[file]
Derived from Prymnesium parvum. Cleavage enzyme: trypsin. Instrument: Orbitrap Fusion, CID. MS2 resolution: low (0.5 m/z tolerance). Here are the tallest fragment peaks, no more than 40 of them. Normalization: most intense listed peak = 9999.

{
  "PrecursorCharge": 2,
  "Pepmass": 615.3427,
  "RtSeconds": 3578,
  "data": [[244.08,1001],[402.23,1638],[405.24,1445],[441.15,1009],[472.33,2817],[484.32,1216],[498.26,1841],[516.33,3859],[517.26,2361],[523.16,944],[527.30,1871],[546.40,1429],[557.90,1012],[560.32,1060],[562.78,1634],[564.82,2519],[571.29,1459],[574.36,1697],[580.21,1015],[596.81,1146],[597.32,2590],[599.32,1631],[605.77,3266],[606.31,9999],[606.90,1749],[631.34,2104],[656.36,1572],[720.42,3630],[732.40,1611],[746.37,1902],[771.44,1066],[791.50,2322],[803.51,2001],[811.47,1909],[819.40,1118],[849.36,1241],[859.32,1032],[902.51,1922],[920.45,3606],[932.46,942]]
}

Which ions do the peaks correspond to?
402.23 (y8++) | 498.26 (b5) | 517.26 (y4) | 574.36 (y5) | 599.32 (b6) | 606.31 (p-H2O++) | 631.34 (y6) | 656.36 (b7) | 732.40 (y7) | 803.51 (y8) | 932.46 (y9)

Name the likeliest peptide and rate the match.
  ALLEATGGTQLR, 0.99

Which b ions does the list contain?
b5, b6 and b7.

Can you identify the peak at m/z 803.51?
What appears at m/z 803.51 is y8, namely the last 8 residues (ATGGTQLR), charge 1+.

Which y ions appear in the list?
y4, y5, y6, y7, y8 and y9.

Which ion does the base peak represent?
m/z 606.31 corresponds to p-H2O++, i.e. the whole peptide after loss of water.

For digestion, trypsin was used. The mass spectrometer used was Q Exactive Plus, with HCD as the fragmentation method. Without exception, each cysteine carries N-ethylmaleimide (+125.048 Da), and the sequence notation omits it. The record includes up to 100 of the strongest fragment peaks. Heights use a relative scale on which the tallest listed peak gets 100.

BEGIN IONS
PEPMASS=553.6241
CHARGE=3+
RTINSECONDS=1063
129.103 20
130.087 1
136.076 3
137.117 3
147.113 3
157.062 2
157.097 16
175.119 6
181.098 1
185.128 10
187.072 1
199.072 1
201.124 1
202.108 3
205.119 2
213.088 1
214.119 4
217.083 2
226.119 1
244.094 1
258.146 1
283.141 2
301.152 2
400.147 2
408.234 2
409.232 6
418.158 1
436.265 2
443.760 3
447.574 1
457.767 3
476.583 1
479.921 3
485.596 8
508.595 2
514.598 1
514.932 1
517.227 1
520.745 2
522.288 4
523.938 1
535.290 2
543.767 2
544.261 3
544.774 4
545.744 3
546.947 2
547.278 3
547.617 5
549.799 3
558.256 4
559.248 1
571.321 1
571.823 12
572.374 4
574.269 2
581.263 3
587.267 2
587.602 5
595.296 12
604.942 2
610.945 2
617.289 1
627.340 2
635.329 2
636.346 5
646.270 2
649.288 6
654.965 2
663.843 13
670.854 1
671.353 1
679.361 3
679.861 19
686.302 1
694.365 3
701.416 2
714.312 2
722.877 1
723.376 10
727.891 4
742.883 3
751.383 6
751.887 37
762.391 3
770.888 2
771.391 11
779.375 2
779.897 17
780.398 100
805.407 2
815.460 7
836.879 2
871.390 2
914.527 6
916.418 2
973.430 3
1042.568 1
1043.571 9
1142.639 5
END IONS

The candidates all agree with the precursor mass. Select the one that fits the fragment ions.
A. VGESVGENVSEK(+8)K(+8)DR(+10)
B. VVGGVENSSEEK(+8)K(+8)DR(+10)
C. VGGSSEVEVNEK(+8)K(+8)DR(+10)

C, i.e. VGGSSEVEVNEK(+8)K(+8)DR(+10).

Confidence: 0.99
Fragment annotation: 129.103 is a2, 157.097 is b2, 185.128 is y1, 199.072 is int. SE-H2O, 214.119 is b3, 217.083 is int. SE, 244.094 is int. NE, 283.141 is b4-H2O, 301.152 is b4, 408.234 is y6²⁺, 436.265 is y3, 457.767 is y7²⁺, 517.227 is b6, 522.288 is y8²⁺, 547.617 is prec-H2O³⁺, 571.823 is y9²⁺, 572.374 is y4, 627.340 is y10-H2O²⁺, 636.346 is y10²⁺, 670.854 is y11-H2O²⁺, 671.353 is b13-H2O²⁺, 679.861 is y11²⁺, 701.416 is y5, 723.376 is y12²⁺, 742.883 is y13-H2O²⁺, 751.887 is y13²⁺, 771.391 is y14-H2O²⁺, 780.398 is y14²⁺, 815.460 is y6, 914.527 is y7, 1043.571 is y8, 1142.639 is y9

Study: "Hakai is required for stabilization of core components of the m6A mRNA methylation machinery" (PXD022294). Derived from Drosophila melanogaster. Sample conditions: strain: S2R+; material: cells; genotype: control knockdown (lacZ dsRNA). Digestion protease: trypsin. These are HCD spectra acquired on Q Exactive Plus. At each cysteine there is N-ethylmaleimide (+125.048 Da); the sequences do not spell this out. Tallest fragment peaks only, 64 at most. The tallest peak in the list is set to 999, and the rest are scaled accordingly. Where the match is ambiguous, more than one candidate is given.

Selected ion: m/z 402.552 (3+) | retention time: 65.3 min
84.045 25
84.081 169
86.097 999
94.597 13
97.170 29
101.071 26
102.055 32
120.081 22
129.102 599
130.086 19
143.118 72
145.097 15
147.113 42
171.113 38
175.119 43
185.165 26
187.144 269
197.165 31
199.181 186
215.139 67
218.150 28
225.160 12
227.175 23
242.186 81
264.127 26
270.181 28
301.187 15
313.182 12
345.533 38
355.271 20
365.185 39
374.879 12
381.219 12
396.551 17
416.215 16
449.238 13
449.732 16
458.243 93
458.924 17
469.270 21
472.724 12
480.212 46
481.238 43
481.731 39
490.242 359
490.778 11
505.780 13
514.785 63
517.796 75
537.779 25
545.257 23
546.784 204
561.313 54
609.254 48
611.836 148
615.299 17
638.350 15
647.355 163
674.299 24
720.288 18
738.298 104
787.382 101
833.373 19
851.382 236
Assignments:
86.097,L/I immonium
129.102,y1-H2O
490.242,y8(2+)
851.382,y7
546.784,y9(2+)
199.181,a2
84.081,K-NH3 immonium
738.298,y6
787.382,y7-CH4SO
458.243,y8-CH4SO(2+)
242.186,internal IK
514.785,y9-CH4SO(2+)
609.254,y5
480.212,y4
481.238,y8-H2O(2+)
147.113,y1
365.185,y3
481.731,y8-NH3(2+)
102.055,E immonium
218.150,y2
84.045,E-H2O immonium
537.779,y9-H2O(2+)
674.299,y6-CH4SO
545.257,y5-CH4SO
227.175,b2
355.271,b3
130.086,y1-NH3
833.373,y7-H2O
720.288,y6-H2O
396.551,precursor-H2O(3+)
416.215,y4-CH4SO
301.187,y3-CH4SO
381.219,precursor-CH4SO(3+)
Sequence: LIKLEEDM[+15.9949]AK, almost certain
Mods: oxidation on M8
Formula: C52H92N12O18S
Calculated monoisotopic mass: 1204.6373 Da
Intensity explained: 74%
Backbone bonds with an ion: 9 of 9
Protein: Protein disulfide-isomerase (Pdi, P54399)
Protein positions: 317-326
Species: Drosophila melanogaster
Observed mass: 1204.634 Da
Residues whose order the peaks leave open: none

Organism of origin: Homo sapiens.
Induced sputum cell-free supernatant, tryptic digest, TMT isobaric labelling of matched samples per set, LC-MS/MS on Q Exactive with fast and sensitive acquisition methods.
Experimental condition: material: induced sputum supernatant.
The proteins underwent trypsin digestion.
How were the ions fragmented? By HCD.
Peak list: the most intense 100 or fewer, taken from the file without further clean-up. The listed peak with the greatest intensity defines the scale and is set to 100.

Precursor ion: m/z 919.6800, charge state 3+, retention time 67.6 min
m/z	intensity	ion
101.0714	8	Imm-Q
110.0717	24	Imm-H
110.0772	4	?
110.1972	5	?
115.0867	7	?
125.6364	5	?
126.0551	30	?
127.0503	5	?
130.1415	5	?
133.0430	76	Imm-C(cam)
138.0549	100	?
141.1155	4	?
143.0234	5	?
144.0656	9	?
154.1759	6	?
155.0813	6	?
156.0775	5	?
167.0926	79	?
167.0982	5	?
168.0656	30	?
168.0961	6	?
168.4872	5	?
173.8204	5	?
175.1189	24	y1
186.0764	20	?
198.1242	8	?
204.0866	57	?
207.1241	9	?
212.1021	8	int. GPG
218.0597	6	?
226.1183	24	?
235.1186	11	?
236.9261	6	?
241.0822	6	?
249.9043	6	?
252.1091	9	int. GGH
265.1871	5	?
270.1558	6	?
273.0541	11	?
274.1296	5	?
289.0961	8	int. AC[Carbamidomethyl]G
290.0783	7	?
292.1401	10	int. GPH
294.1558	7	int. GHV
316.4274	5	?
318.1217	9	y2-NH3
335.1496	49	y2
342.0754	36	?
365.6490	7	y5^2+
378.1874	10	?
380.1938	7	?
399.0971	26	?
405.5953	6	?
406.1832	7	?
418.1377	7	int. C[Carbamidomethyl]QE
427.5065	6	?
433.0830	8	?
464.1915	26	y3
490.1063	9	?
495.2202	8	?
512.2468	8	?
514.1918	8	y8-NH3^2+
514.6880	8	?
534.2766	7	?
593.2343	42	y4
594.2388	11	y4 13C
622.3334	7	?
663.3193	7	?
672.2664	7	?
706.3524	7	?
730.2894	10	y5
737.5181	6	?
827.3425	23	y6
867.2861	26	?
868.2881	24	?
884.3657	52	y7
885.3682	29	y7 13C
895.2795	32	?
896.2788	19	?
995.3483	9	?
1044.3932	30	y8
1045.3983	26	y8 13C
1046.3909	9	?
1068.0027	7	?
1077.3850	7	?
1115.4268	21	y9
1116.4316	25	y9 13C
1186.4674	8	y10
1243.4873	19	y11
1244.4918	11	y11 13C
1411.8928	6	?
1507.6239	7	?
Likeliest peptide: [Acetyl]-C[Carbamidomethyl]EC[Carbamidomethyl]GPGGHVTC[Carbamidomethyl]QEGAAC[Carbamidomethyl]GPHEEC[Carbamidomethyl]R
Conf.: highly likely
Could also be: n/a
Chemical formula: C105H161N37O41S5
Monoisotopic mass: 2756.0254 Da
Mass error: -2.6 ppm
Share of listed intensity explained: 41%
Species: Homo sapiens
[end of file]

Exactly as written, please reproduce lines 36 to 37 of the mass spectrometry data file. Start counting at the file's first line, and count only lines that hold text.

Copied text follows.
199.072 1
201.124 1